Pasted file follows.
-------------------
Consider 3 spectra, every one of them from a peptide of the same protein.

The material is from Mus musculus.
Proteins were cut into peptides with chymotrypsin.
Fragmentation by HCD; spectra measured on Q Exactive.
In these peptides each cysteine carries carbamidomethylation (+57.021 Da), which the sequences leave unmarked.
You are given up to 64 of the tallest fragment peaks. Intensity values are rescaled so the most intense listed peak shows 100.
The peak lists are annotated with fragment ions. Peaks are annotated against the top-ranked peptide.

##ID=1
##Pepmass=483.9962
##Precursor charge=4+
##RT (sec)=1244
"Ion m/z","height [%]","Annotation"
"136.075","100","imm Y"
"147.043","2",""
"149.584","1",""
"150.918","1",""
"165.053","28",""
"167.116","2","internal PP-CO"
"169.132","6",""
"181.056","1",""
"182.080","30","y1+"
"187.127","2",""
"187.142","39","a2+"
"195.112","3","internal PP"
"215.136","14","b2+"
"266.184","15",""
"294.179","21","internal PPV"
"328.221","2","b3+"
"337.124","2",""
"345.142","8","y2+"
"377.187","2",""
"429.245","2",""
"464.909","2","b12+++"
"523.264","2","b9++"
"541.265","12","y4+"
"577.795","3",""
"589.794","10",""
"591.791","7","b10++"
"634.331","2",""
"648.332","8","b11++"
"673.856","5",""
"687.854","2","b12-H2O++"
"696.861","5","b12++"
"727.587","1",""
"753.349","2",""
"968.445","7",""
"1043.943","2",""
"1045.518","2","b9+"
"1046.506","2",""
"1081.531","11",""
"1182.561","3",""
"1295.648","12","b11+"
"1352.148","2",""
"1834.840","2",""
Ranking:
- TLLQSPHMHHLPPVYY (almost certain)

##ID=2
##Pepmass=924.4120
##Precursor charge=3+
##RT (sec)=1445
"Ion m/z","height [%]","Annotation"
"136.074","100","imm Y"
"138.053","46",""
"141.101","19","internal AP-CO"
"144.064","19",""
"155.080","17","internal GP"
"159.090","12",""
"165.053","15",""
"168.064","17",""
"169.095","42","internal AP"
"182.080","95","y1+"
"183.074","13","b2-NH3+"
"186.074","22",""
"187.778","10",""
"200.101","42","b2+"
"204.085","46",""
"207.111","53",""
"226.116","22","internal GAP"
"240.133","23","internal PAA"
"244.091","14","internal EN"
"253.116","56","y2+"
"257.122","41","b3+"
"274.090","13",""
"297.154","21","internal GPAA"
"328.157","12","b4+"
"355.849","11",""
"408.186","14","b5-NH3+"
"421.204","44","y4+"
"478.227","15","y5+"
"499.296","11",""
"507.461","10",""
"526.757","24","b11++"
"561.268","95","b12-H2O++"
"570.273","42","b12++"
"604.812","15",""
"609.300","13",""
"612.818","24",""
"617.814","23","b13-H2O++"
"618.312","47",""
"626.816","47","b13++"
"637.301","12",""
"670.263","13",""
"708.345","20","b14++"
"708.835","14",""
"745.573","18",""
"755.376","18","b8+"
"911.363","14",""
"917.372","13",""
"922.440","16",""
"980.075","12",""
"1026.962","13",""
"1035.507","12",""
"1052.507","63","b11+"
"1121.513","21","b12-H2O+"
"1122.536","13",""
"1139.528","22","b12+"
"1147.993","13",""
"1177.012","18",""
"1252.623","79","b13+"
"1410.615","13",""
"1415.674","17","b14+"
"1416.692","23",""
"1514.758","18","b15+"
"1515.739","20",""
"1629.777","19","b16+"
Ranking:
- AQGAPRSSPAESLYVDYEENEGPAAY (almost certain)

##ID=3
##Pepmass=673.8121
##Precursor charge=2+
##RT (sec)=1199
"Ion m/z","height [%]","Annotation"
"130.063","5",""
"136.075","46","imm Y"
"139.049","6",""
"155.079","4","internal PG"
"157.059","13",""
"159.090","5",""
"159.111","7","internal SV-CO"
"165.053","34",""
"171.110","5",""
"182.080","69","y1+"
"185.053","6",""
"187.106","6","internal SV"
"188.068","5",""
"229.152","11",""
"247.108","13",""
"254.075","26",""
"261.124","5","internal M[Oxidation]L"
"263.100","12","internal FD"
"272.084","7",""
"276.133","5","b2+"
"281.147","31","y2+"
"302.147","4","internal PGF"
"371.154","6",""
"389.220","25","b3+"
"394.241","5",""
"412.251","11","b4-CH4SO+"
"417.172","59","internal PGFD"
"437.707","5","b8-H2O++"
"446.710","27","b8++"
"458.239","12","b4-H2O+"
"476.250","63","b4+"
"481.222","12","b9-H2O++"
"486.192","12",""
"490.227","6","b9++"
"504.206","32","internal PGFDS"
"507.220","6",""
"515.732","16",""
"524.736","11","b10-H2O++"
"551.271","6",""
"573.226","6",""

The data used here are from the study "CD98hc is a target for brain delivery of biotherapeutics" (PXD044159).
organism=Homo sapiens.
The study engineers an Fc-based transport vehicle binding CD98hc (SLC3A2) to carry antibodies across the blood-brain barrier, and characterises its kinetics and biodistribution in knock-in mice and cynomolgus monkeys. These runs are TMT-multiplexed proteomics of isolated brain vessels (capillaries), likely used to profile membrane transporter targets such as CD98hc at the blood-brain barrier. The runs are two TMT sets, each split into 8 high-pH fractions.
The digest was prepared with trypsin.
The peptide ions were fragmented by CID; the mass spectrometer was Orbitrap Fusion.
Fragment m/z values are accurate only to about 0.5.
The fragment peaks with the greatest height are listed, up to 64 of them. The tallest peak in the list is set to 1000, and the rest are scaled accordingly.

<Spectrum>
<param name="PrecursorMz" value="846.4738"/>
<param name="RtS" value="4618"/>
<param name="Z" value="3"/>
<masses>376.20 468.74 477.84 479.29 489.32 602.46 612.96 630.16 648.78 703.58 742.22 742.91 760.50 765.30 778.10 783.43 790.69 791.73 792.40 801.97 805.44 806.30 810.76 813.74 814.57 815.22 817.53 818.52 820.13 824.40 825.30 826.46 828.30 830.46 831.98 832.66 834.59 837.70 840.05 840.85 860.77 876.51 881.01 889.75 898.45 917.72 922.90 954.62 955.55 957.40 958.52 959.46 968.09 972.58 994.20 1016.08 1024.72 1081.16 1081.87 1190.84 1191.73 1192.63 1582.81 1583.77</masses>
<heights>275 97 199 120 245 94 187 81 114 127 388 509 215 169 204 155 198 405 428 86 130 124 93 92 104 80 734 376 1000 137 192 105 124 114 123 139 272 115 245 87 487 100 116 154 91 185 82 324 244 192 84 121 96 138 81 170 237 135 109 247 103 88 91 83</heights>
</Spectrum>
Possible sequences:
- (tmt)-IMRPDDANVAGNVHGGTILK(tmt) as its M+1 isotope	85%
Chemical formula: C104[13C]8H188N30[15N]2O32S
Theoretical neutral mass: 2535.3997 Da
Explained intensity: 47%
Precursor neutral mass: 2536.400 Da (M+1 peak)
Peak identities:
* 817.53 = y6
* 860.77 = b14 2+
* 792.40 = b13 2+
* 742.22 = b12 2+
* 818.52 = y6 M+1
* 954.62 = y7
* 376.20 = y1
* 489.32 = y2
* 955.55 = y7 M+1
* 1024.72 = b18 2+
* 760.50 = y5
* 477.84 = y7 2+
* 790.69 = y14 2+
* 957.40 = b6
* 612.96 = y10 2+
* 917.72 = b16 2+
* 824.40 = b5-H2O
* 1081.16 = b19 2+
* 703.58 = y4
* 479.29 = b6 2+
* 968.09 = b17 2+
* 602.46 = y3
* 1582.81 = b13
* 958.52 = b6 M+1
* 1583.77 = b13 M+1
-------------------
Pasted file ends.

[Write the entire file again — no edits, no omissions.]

Consider 3 spectra, every one of them from a peptide of the same protein.

The material is from Mus musculus.
Proteins were cut into peptides with chymotrypsin.
Fragmentation by HCD; spectra measured on Q Exactive.
In these peptides each cysteine carries carbamidomethylation (+57.021 Da), which the sequences leave unmarked.
You are given up to 64 of the tallest fragment peaks. Intensity values are rescaled so the most intense listed peak shows 100.
The peak lists are annotated with fragment ions. Peaks are annotated against the top-ranked peptide.

##ID=1
##Pepmass=483.9962
##Precursor charge=4+
##RT (sec)=1244
"Ion m/z","height [%]","Annotation"
"136.075","100","imm Y"
"147.043","2",""
"149.584","1",""
"150.918","1",""
"165.053","28",""
"167.116","2","internal PP-CO"
"169.132","6",""
"181.056","1",""
"182.080","30","y1+"
"187.127","2",""
"187.142","39","a2+"
"195.112","3","internal PP"
"215.136","14","b2+"
"266.184","15",""
"294.179","21","internal PPV"
"328.221","2","b3+"
"337.124","2",""
"345.142","8","y2+"
"377.187","2",""
"429.245","2",""
"464.909","2","b12+++"
"523.264","2","b9++"
"541.265","12","y4+"
"577.795","3",""
"589.794","10",""
"591.791","7","b10++"
"634.331","2",""
"648.332","8","b11++"
"673.856","5",""
"687.854","2","b12-H2O++"
"696.861","5","b12++"
"727.587","1",""
"753.349","2",""
"968.445","7",""
"1043.943","2",""
"1045.518","2","b9+"
"1046.506","2",""
"1081.531","11",""
"1182.561","3",""
"1295.648","12","b11+"
"1352.148","2",""
"1834.840","2",""
Ranking:
- TLLQSPHMHHLPPVYY (almost certain)

##ID=2
##Pepmass=924.4120
##Precursor charge=3+
##RT (sec)=1445
"Ion m/z","height [%]","Annotation"
"136.074","100","imm Y"
"138.053","46",""
"141.101","19","internal AP-CO"
"144.064","19",""
"155.080","17","internal GP"
"159.090","12",""
"165.053","15",""
"168.064","17",""
"169.095","42","internal AP"
"182.080","95","y1+"
"183.074","13","b2-NH3+"
"186.074","22",""
"187.778","10",""
"200.101","42","b2+"
"204.085","46",""
"207.111","53",""
"226.116","22","internal GAP"
"240.133","23","internal PAA"
"244.091","14","internal EN"
"253.116","56","y2+"
"257.122","41","b3+"
"274.090","13",""
"297.154","21","internal GPAA"
"328.157","12","b4+"
"355.849","11",""
"408.186","14","b5-NH3+"
"421.204","44","y4+"
"478.227","15","y5+"
"499.296","11",""
"507.461","10",""
"526.757","24","b11++"
"561.268","95","b12-H2O++"
"570.273","42","b12++"
"604.812","15",""
"609.300","13",""
"612.818","24",""
"617.814","23","b13-H2O++"
"618.312","47",""
"626.816","47","b13++"
"637.301","12",""
"670.263","13",""
"708.345","20","b14++"
"708.835","14",""
"745.573","18",""
"755.376","18","b8+"
"911.363","14",""
"917.372","13",""
"922.440","16",""
"980.075","12",""
"1026.962","13",""
"1035.507","12",""
"1052.507","63","b11+"
"1121.513","21","b12-H2O+"
"1122.536","13",""
"1139.528","22","b12+"
"1147.993","13",""
"1177.012","18",""
"1252.623","79","b13+"
"1410.615","13",""
"1415.674","17","b14+"
"1416.692","23",""
"1514.758","18","b15+"
"1515.739","20",""
"1629.777","19","b16+"
Ranking:
- AQGAPRSSPAESLYVDYEENEGPAAY (almost certain)

##ID=3
##Pepmass=673.8121
##Precursor charge=2+
##RT (sec)=1199
"Ion m/z","height [%]","Annotation"
"130.063","5",""
"136.075","46","imm Y"
"139.049","6",""
"155.079","4","internal PG"
"157.059","13",""
"159.090","5",""
"159.111","7","internal SV-CO"
"165.053","34",""
"171.110","5",""
"182.080","69","y1+"
"185.053","6",""
"187.106","6","internal SV"
"188.068","5",""
"229.152","11",""
"247.108","13",""
"254.075","26",""
"261.124","5","internal M[Oxidation]L"
"263.100","12","internal FD"
"272.084","7",""
"276.133","5","b2+"
"281.147","31","y2+"
"302.147","4","internal PGF"
"371.154","6",""
"389.220","25","b3+"
"394.241","5",""
"412.251","11","b4-CH4SO+"
"417.172","59","internal PGFD"
"437.707","5","b8-H2O++"
"446.710","27","b8++"
"458.239","12","b4-H2O+"
"476.250","63","b4+"
"481.222","12","b9-H2O++"
"486.192","12",""
"490.227","6","b9++"
"504.206","32","internal PGFDS"
"507.220","6",""
"515.732","16",""
"524.736","11","b10-H2O++"
"551.271","6",""
"573.226","6",""

The data used here are from the study "CD98hc is a target for brain delivery of biotherapeutics" (PXD044159).
organism=Homo sapiens.
The study engineers an Fc-based transport vehicle binding CD98hc (SLC3A2) to carry antibodies across the blood-brain barrier, and characterises its kinetics and biodistribution in knock-in mice and cynomolgus monkeys. These runs are TMT-multiplexed proteomics of isolated brain vessels (capillaries), likely used to profile membrane transporter targets such as CD98hc at the blood-brain barrier. The runs are two TMT sets, each split into 8 high-pH fractions.
The digest was prepared with trypsin.
The peptide ions were fragmented by CID; the mass spectrometer was Orbitrap Fusion.
Fragment m/z values are accurate only to about 0.5.
The fragment peaks with the greatest height are listed, up to 64 of them. The tallest peak in the list is set to 1000, and the rest are scaled accordingly.

<Spectrum>
<param name="PrecursorMz" value="846.4738"/>
<param name="RtS" value="4618"/>
<param name="Z" value="3"/>
<masses>376.20 468.74 477.84 479.29 489.32 602.46 612.96 630.16 648.78 703.58 742.22 742.91 760.50 765.30 778.10 783.43 790.69 791.73 792.40 801.97 805.44 806.30 810.76 813.74 814.57 815.22 817.53 818.52 820.13 824.40 825.30 826.46 828.30 830.46 831.98 832.66 834.59 837.70 840.05 840.85 860.77 876.51 881.01 889.75 898.45 917.72 922.90 954.62 955.55 957.40 958.52 959.46 968.09 972.58 994.20 1016.08 1024.72 1081.16 1081.87 1190.84 1191.73 1192.63 1582.81 1583.77</masses>
<heights>275 97 199 120 245 94 187 81 114 127 388 509 215 169 204 155 198 405 428 86 130 124 93 92 104 80 734 376 1000 137 192 105 124 114 123 139 272 115 245 87 487 100 116 154 91 185 82 324 244 192 84 121 96 138 81 170 237 135 109 247 103 88 91 83</heights>
</Spectrum>
Possible sequences:
- (tmt)-IMRPDDANVAGNVHGGTILK(tmt) as its M+1 isotope	85%
Chemical formula: C104[13C]8H188N30[15N]2O32S
Theoretical neutral mass: 2535.3997 Da
Explained intensity: 47%
Precursor neutral mass: 2536.400 Da (M+1 peak)
Peak identities:
* 817.53 = y6
* 860.77 = b14 2+
* 792.40 = b13 2+
* 742.22 = b12 2+
* 818.52 = y6 M+1
* 954.62 = y7
* 376.20 = y1
* 489.32 = y2
* 955.55 = y7 M+1
* 1024.72 = b18 2+
* 760.50 = y5
* 477.84 = y7 2+
* 790.69 = y14 2+
* 957.40 = b6
* 612.96 = y10 2+
* 917.72 = b16 2+
* 824.40 = b5-H2O
* 1081.16 = b19 2+
* 703.58 = y4
* 479.29 = b6 2+
* 968.09 = b17 2+
* 602.46 = y3
* 1582.81 = b13
* 958.52 = b6 M+1
* 1583.77 = b13 M+1